|The Blythe at Maxstoke Lane – who would think Birmingham city centre is only 15 minutes away?|
AFTER meandering through the southeastern fringes of Birmingham, the River Blythe eventually flows under the A452 just south of Stonebridge roundabout, where it enters the Packington Somers Fishery.
Better known for its stillwaters, the venue’s stretch of river is somewhat neglected by anglers but offers classic small-river fishing with a cocktail of smooth glides, deep holes, shallow runs and various fish-holding features to target.
The river here is lined with ageing willow trees, most with storm-battered branches reaching into the river, and this restricts the number of areas where you can fish along the three-quarters of a mile stretch.
My own visit, just before Christmas, saw me stumble across two stealthy chub anglers in the shape of father-and-son team John and Mark Mole from Acocks Green in Birmingham.
They were hidden in a jungle of fallen boughs, which were hardly easy to fish but created a textbook haven for their target species. They informed me that, while waiting for a bite, they had spotted several large perch, one of which they estimated at between 2lb 8oz and 3lb. However, the pair had forgotten to bring spinners and worms with them, so the perch went about their business.
Having baited up a few likely looking areas both up and downstream from where I found them, they were fishing each in turn.
All was fairly quiet until about 2pm, by which time dad John had moved to one of the upstream swims, then it was as if someone flicked a switch, and the fish could not get enough of his legered luncheon meat offerings. In a short spell John went on to land five chub from 2lb 8oz to 5lb, and also lost a handful in snags to straightened hooks, despite fishing size 12s.
I went back to see how Mark was doing and found he’d switched to maggot and was now catching roach. After the session both anglers vowed they would be back, but next time with heavier gear.
Another area of the Blythe that is well worth a look is the Maxstoke Lane stretch at Coleshill, some six miles north of Packington. The river here winds gently downstream for over half a mile to the boundary at the B4116 Blythe Hall Bridge.
In fact if you stand on the footbridge, which serves as a gateway to the stretch, it’s hard to believe that Coleshill town centre is only a quarter of a mile away, such is the peace and tranquillity.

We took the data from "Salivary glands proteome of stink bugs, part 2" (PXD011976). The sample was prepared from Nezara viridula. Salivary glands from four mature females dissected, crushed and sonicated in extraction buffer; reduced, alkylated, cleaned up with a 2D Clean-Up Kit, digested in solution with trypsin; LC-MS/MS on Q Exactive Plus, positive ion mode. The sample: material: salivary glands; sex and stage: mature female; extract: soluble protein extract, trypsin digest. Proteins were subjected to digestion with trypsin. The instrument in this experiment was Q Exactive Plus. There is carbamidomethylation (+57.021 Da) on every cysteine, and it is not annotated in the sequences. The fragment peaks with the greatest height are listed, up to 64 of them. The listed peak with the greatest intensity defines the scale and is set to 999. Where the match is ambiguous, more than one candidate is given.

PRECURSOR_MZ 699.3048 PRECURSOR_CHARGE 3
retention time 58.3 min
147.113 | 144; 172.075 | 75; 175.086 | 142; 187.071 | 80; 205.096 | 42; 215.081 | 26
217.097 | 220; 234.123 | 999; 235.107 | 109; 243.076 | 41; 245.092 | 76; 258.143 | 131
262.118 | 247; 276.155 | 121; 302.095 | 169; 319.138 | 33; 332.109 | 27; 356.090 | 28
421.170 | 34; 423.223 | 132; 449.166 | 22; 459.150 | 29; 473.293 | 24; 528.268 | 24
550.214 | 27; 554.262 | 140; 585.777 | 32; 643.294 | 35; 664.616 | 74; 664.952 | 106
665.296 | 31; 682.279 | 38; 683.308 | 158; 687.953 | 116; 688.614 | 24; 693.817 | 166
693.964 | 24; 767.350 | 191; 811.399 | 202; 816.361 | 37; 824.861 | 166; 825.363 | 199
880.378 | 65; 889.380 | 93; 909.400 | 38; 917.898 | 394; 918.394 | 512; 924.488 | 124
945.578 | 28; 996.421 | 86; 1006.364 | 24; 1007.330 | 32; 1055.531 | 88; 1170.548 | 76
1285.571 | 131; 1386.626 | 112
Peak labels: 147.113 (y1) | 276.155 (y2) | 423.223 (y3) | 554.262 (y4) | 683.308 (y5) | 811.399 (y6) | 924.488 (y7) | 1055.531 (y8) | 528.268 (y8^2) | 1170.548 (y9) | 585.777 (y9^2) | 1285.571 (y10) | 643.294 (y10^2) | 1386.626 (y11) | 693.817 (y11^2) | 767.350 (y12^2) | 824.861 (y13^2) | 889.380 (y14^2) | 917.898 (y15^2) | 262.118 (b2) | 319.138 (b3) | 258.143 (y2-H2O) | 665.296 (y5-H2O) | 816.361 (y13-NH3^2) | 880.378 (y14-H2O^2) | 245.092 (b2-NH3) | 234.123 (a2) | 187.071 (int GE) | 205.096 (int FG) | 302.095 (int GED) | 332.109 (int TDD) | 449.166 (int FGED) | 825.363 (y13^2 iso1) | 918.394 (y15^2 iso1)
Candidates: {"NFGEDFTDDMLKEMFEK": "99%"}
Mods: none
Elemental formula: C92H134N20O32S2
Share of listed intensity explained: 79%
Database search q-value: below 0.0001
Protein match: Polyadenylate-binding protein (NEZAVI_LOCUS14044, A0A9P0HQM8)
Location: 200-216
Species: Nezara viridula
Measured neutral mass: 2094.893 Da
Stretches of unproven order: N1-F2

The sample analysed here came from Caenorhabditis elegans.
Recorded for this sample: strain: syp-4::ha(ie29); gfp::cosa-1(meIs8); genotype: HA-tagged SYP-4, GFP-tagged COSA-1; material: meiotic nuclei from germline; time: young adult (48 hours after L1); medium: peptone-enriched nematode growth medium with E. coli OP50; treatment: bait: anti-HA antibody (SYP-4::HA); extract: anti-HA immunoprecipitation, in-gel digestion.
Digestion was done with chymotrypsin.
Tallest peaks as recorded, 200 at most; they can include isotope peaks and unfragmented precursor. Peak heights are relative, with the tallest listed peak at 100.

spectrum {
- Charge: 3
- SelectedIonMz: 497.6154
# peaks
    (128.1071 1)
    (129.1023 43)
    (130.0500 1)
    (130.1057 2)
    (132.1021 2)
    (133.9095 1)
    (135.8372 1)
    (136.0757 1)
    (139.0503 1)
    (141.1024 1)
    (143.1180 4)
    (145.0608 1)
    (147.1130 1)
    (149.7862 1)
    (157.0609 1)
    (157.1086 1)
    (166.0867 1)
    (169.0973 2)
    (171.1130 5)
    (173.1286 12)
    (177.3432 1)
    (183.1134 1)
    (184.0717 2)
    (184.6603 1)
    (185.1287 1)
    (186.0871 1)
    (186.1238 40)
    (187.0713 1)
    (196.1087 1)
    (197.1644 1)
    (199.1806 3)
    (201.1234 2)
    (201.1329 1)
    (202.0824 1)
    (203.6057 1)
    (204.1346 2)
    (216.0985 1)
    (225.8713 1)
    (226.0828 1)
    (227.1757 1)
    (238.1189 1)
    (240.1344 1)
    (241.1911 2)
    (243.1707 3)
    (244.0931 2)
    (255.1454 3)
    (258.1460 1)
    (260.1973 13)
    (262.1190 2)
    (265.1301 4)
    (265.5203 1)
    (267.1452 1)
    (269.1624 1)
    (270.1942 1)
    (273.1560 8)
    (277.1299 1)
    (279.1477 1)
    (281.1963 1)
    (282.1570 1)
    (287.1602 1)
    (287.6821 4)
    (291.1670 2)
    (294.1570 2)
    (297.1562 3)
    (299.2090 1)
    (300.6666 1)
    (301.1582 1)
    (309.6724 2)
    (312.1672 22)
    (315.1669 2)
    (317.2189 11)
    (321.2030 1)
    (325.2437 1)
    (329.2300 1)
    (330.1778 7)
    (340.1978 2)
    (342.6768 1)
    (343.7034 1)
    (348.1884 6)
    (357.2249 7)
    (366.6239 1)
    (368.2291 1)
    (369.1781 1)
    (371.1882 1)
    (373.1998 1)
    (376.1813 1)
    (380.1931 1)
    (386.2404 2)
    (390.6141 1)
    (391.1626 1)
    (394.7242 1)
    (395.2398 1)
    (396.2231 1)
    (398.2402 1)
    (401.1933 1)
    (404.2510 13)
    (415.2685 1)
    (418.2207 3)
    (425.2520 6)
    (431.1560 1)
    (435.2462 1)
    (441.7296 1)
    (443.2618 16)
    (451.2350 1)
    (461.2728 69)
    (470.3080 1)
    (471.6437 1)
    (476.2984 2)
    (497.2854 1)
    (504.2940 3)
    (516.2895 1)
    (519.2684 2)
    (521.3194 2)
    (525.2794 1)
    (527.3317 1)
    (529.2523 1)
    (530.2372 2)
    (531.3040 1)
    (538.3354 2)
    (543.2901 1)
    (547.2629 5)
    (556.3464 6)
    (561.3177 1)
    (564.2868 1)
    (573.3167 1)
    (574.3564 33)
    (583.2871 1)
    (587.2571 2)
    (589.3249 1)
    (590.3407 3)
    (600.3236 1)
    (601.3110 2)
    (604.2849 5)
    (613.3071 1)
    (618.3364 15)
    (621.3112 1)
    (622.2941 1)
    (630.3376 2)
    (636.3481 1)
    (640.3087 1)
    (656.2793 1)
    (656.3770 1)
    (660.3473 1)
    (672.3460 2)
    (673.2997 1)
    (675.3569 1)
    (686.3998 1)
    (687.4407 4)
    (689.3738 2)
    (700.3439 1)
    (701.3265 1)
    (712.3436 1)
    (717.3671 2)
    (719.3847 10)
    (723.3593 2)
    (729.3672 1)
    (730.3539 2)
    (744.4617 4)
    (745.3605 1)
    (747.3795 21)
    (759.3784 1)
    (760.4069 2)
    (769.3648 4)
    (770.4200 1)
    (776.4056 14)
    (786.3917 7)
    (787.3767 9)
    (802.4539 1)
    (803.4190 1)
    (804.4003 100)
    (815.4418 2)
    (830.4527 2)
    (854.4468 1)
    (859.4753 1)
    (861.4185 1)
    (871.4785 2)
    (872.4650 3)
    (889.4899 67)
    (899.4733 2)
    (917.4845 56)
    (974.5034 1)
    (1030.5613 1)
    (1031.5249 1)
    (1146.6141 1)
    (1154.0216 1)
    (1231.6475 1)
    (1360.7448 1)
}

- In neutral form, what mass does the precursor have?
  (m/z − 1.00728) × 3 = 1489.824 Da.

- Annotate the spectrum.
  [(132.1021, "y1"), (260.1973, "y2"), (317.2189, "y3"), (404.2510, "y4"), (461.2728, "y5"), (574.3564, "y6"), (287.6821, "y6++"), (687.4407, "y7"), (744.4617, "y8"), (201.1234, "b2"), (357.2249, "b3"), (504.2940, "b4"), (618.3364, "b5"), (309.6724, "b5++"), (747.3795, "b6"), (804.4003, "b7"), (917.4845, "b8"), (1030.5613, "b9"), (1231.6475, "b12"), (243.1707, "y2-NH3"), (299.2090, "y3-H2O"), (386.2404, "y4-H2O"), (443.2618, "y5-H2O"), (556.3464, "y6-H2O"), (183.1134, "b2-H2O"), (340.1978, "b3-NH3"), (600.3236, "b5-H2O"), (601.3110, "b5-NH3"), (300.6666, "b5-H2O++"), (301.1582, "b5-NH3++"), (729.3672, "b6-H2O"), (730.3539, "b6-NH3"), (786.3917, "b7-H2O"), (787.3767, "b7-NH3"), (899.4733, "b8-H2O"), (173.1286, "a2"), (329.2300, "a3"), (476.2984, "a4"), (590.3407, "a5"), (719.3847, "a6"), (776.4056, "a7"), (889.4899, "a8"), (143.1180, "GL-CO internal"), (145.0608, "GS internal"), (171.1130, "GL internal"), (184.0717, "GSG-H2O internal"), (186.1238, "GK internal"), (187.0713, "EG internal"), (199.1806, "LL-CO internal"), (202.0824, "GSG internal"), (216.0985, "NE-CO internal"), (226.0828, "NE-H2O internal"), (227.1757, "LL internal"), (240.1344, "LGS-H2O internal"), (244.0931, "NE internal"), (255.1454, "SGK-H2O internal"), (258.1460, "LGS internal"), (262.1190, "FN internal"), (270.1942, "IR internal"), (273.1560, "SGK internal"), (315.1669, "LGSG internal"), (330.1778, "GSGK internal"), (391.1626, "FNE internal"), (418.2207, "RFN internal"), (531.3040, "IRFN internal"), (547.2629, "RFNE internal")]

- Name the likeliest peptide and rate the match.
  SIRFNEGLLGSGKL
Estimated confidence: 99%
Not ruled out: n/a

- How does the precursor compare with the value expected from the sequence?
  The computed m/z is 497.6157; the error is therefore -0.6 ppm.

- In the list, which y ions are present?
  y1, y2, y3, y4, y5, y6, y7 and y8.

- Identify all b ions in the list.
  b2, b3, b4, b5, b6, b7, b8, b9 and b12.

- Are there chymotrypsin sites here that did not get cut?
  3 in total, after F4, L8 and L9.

Run by Coleshill and District AS, this offers varied small-river fishing for the intrepid angler.
There stretch holds quite a lot of carp, which are often lost by match anglers, with the best so far weighing 23lb.
The chub average 3lb and run to 5lb-plus, and the stretch is also on the up as a match water, one recent event being won with 20lb of roach and gudgeon.
Bailiff Ian Bagg told me that he and his son Alex enjoy excellent perch sport on the water. Using a small spinner, Alex has bagged perch to 2lb 8oz and has also caught chub to 5lb on the method. There are plenty of pike present, to around 17lb, and the venue also holds barbel, with fish to 10lb 3oz having been caught in 2004.
Stealth is paramount here and a silhouette against the skyline could easily ruin your swim when the water is clear. A mobile approach also pays dividends, fishing each baited swim for no more than 30 minutes.
Light tackle will produce more bites, but you have to tailor your gear as to whether or not the swim you’re fishing is snaggy. Ian advises using a short, soft or through-actioned leger rod with a size 6 or 8 hook and meat or bread on the hook. He fishes simply, with a swan shot pinched onto the line perhaps a foot above the hook bait.
Above the footbridge is another stretch, which is sometimes borrowed by Coleshill and District AS for their bigger matches. Match weights are generally impressive, with 30lb-plus usually needed to win. Just prior to my visit, in fact, Johnny Johnson had won an event with 33lb of chub from 3lb 8oz to 4lb.
Match anglers fish as you would expect with maggot and caster the main lines of attack and meat, worm and bread as back-up baits. Opens are run throughout the season on Sundays, and your target weight is 20lb to get in the money.
Venue Fact File
River Blythe, Packington Somers and Coleshill, Birmingham
Contact: For Packington call the fishery on 01676 523833. For Maxstoke Lane contact Ian Bagg on 01675 464960
Tickets: Packington charges £4 a day (£3 concessions) until the end of the season. On the Coleshill stretch you can pay £2.50 by buying your ticket in advance from Cuttle Cottage or pay £3 on the bank
Restrictions: Packington rules include a ban on radios, dogs, barbed hooks, keepnets, fires, swimming, tiger nuts and peanuts, litter and unattended tackle. Neither venue is suitable for disabled anglers
How to get there: For Packington, take Junction 4 off the M6 and turn south onto the A446/A452. Go straight on at the Stonebridge roundabout, then at the next roundabout take the first exit onto the B4102 Meriden Lane. The fishery access is around 200 yards up this road on the left into Somers Road, which leads you through the barriers and to the fishery lodge. For Maxstoke Lane, take the same M6 junction and take the third exit (north) onto the A446. Take the right over the carriageway to Coleshill town centre and Maxstoke Laneis on the right, opposite Coleshill Hotel. Follow this road down the hill for a quarter of a mile to where the road bends and here you will see the white Cuttle Cottage where you can get the tickets. Ian lives at No1 Cuttle Cottage. Park on the verge – access is clearly signposted.